Mar 23, 2009

Post-Retirement Income (Part 3): How Much Income Will You Need to Replace?

In the previous two entries I have explored a number of reasons why the conventional advice that you'll need about 80% of your pre-retirement income to maintain your lifestyle post-retirement is just plain wrong, and that 50% to 60% is usually closer to reality.

But there is another huge and crucial factor that means you'll spend far less than you probably imagine. In a word, it's AGE. 85-year-olds almost always spend far less than 65-year-olds, something that all by itself vitiates the retirement calculators that predict you'll need to replace 80% of your income until the day you die.

Think of it this way: How much clothing, travel, entertainment, consumer electronics, furniture, vehicles and other gee gaws of modern life does your average 85-year-old consume? Typically, a fairly modest amount -- and almost always far less than the same person consumed at 65. What about medical care? Even here, the combination of Medicare and decent Medigap insurance means that costs should be fairly steady over the years.

Indeed, I know a number of reasonably frugal (but not self-denying) 80-year-olds who spend very little beyond taxes and maintenance on a house or condo, utility bills, groceries, and fuel for a decent car that they, don't drive that much anyway. In addition, some of these people spend significant money helping younger family members, but this, of course, is a discretionary expense.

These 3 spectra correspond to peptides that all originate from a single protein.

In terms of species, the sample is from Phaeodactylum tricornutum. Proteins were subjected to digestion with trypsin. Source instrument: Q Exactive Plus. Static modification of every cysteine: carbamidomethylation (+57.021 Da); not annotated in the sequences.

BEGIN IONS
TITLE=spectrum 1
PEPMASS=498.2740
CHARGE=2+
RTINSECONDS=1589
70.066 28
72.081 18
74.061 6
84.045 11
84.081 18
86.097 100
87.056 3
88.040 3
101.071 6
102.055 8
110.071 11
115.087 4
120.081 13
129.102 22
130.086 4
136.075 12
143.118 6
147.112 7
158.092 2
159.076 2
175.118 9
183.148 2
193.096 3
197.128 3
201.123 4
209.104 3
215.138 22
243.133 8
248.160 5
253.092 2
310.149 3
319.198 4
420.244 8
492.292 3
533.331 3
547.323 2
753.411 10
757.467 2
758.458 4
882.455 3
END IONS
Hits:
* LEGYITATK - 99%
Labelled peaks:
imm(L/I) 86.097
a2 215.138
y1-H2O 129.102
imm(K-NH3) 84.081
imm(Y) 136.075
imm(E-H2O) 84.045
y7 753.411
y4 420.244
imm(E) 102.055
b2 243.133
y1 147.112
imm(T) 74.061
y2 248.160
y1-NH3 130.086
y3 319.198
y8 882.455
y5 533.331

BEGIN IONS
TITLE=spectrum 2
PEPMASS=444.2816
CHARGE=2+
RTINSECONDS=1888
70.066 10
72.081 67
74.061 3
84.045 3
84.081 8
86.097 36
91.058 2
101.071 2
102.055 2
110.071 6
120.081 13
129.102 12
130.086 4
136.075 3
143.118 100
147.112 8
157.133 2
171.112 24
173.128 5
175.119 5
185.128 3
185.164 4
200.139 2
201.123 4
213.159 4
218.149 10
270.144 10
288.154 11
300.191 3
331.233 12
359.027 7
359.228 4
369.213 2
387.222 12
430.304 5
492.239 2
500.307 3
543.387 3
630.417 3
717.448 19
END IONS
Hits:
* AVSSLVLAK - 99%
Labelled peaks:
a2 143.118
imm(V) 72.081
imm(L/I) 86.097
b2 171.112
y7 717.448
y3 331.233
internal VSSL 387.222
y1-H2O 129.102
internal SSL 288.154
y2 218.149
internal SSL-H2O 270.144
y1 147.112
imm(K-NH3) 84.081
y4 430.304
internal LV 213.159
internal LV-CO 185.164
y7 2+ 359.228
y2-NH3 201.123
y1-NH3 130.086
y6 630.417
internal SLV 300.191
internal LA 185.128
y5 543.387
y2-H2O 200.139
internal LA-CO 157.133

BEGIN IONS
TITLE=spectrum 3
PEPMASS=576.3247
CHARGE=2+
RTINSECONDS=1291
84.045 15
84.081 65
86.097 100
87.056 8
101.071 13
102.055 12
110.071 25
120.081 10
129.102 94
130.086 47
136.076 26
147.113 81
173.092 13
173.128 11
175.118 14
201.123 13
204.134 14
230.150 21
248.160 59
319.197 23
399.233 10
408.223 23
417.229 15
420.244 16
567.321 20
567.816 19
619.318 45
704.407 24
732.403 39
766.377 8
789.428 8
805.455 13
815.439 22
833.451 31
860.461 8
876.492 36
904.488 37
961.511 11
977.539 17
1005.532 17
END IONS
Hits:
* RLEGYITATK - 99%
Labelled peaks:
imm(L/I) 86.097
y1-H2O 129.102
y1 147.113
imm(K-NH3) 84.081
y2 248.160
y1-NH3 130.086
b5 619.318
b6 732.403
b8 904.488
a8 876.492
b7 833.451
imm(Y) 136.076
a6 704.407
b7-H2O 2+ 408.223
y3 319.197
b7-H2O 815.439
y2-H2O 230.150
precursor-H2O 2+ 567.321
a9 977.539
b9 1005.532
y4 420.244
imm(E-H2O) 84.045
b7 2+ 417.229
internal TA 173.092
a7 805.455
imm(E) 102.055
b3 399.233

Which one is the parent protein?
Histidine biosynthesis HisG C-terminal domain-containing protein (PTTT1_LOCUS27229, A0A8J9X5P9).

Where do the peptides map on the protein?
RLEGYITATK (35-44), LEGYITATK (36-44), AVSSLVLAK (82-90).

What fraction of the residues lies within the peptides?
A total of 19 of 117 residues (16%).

But what about the possibility of needing big bucks for expensive long-term care? I'll deal with this in detail in a future blog (or you can take a look at the entensive treatment in my book Get a Life: You Don't Need a Million to Retire Well (Nolo)), but, statistically at least, this is far less of a potential financial tsunami than you might imagine. Among the several big reasons for this is that, at least for people who are partnered, the first mate to die rarely spends much time in a care facility, preferring to remain at home as long as possible. And assuming the second partner (or a single person) does need extended care, any house or condo they own is usually sold, providing a source of needed funds.